Vasen first came to Princeton’s theater program in 1995, direct from graduate school at Yale University. This was his first professional job with, as he describes it, “my freshly-minted degree.” Each year the Princeton theater program brings in an outside director. That year, he tells me, the play was Moliere’s “The Misanthrope” and he got the job. He has returned “off and on” with this being his first academic year full-time.
As an undergraduate, also at Yale, he majored in American studies, which he describes as “an interdisciplinary approach to looking at culture — history, literature, art, politics, ecology. It’s an approach that has served me well as a director. I didn’t know it at the time, but it’s been helpful.” This is a good fit for the Princeton theater program, which, like the university’s other arts programs, has no theater major. Vasen tells me he, like most instructors in the arts at Princeton, is not a professor but a person who works in the arts. “This exposes the students to working professionals.”
In addition to “Playboy” Vasen will also direct, in April, 2007, the world premiere of Alexander Pushkin’s 1825 play, “Boris Godunov.” Featuring the incidental music of Sergei Prokofiev, an authoritative new translation by Antony Wood, and directorial concepts of Vsevolod Meyerhold, this impressive undertaking will involve students in the Program in Theater and Dance, the Princeton University Orchestra, the Princeton University Chamber Chorus, and the School of Architecture. Theater, by its nature, is a collaborative art form; this extravaganza promises to push this concept to the limit. As an aside: Meyerhold, at first a stalwart of the communist regime, fell out of favor because of his experimental theater. In fact, he was arrested in 1939 and shot the following year. Theater is a dramatic world.
Vasen has had much experience working with professional actors. For a number of years, he was a resident director at Baltimore’s Center Stage but he enjoys working with student actors. “It’s exciting to introduce students to the way we work in the professional theater,” he says. He finds that for many of them, the rehearsal process is new and that they learn to think about performing in a more organized way. “It’s something that professional actors take for granted but with student actors it can be a really eye-opening thing. It is definitely a lot more than learning their lines.”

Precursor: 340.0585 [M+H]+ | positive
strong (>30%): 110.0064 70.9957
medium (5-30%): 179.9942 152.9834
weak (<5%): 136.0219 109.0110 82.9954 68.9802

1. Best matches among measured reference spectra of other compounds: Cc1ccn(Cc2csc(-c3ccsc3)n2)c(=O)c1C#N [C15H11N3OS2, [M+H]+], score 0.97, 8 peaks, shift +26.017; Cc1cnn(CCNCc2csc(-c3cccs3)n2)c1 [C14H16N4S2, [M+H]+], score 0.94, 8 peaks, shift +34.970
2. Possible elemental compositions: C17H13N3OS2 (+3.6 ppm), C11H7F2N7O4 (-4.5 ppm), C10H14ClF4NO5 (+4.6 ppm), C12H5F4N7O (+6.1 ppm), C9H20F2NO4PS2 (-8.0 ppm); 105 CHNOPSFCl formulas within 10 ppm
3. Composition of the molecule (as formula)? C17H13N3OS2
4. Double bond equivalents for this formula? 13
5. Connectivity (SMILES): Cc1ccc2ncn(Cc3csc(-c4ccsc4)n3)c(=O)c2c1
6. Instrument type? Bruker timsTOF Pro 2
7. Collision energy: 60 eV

He says the students arrive with different skills. “There are people in this show who are pretty serious about wanting to be an actor. Others are doing it because it is kind of fun and something different. I try to meet each student on their own level and treat them like professional actors, expect them to do their homework. And I hold them to a high standard.” Their work on the “perfect” Irish accent has been honed thanks to the use of recordings made by dialect coach Gillian Lane-Plescia, with whom Vasen worked at Center Stage. He tells me that she travels around the world recording real people in various parts of the globe.
With his schedule, it isn’t surprising that Vasen hasn’t had time to investigate the new Milburg Collection of Irish Theater. “That’s something I really like about directing, you get totally sucked into the world of whatever/wherever. For the time that you’re working on it, you are in a totally different world.” However, he did have the opportunity to direct the first reading of the Milburg Collection “prize,” the manuscript of a classic Irish play by Sean O’Casey, long thought lost even by the playwright himself. This cast included the actor Stephen Rae. “It was a hoot,” exclaims Vasen. Certainly, Princeton is immersed in wearin’ the green this fall.
The Playboy of the Western World, Friday and Saturday, November 10 and 11, 8 p.m.; Thursday through Saturday, November 16 through 18, 8 p.m., Princeton University Theater and Dance Program, Berlind Theater, University Place. Student cast. Directed by Tim Vasen. $15. 609-258-2787.